Which Coaching Style Is The Best Fit For Your Team?
There are many different ways to whip a recreational youth soccer team into shape – and it’s imperative that you choose a style that meshes with your team’s culture and attitude. Even competition youth soccer teams adjust to the personality of the coach’s style. Here is a great quick take on the different styles of coaching and some of the many things to think about as a parent in the world of youth soccer.
This is a guest column from Brad Wayland, the VP of Business Development at BlueCotton, an on-demand t-shirt printing company with lots of orders from the soccer world.
I put sports coaches in the same camp as teachers – and I’ve a lot of respect for both.
Even if you’re dealing with adults, it’s not easy to take a large group of individuals and turn them into a fully-functioning, cohesive unit. There’s a lot of intuition involved, and a lot of knowledge.
You need to know the strengths and weaknesses of your players. You need to know what sort of strategies will work best in any given situation. And most importantly, you need to know who they are as people, so you can tailor your coaching strategies to fit their unique needs.
That’s what we’re here to talk about today. What are some of the different coaching styles you’ll encounter in your kid’s playing career? More importantly, which ones are the best fit for your team, and for your player?
Let’s get started.
The Two “Breeds” Of Sports Coach
First, let’s talk about your focus. Are you goal-oriented, or are you more interested in cultivating improvement in your athletes? Is immediate performance more important than long-term improvement?
It’s important to note that this isn’t a dichotomy. There are plenty of coaches who borrow elements from both methodologies – and that’s perfectly acceptable. Again, it’s important that you pick and choose whichever techniques you feel most comfortable with.
Transformational: Inspiration Can Change The World
The perspective of a transformational coach can be summed up in a single sentence: a team is only as strong as its weakest link, and it falls to you to build each player up to reach their full potential.
Your focus is on the individual first, and the team second. You hold athletes accountable for their actions, give them responsibilities, and focus on teaching them above all else.
Transactional: The Bottom Line Justifies The Means
Transactional coaches are focused on the end result rather than the journey towards it.
They’re often highly demanding, and their techniques and strategies are all focused on utilizing the strengths of their team’s best athletes in order to achieve victory. If you’re a transactional coach, you reward good performance, while at the same time punishing mistakes.
Coaching Styles and You
Now that we’ve given a general overview of the two ‘breeds’ of sports coach, let’s talk about some specific styles of coaching that might be utilized by each. And again, remember that you don’t need to wholly dedicate yourself to any of these styles individually. Mix and match to fit your team’s unique characteristics.
Autocratic Coaching: I’ll Tell You How To Win
Part and parcel of the transactional coach, autocratic coaching is where the coach takes full control of their team.
Players have little input into how things are run, and the coach is responsible for dictating all drills and strategies. The advantage of this approach is that it tends to lead to a better-disciplined, better-organized team…but at the same time, you’re missing out on potentially invaluable input from your players.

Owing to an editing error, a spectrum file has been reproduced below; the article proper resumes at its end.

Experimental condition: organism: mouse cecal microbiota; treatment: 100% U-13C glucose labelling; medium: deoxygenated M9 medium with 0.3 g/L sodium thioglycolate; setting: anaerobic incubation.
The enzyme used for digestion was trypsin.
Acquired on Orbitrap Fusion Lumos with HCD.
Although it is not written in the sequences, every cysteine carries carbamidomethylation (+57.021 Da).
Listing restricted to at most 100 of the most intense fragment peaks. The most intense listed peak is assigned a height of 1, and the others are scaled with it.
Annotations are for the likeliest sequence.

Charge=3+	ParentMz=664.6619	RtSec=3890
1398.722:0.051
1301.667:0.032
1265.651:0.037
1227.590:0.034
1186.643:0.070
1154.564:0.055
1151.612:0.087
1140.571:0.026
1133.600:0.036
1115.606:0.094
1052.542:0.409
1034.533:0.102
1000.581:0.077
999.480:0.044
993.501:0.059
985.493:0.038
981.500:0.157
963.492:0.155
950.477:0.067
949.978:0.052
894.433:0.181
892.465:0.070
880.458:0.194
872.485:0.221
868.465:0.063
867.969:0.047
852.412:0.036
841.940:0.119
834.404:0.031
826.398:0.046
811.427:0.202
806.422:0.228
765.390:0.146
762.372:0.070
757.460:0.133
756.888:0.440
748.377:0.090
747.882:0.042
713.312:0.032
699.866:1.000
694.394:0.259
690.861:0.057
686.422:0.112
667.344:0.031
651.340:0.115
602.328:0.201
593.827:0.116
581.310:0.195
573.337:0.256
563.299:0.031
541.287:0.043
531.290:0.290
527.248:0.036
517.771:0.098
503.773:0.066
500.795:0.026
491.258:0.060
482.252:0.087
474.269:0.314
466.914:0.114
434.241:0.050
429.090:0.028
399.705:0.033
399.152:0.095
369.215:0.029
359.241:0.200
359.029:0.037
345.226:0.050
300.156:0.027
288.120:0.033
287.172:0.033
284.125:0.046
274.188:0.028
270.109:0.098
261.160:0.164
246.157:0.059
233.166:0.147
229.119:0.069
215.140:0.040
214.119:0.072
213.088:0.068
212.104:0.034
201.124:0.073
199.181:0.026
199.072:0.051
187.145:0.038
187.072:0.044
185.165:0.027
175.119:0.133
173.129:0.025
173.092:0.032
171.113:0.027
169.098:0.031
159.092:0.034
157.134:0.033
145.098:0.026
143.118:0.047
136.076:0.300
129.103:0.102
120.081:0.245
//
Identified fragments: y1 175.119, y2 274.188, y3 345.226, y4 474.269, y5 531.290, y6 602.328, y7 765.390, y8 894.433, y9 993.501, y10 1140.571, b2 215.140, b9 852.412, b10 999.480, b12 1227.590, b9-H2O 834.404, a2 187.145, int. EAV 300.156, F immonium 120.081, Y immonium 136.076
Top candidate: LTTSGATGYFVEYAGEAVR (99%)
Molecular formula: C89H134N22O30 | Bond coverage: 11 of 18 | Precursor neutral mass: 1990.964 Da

Democratic Coaching: Let’s Talk About What We Can Do
Democratic coaching is a bit more lax than Autocratic coaching, and involves coach and player sharing responsibility for their team.
While the coach still provides leadership and positive guidance, players take a much more active role in managing their team. This not only leads to a sense of accountability and freedom, it also helps players to develop better decision-making skills that will serve them well on the field.
Of course, democratically-coached teams often tend to be less organized than autocratically-coached ones, and the players may tend towards having less discipline.
Laissez-Faire Coaching: You’re In Charge – I’m Just The Supervisor
The most freeform of the coaching styles, Laissez-Faire coaching is exactly what you’d expect. The coach takes a completely ‘hands-off’ approach to the team, making little effort to lead or teach. Instead, the players largely handle decision-making on their own, taking full ownership of their choices, drills, and strategies.
Holistic Coaching: Everything Is Connected
Not technically related to the previous three styles, holistic coaching is the stance that everything is interconnected.
A loss is not the result of any single player’s weakness or mistake, just as a victory isn’t the result of any single play. Holistic coaches are very ‘big picture,’ and interested in examining how every action, drill, and play impacts their team’s overall dynamic.
None of the above coaching styles and techniques are perfect, and any one of them might be the right choice for your team (or the wrong one). And as has already been stated, you needn’t restrict yourself to any single strategy. You’re free to blend things until you find a style that works for you.
Of course, that isn’t to say there aren’t a few factors you need to consider when doing so:
- Your team’s overall level of experience.
- How disciplined/organized your players are without you.
- What level your team’s operating at – casual vs. college vs. professional
- How previous coaches ran the team, and whether or not their methods were effective.
- Your own personal traits.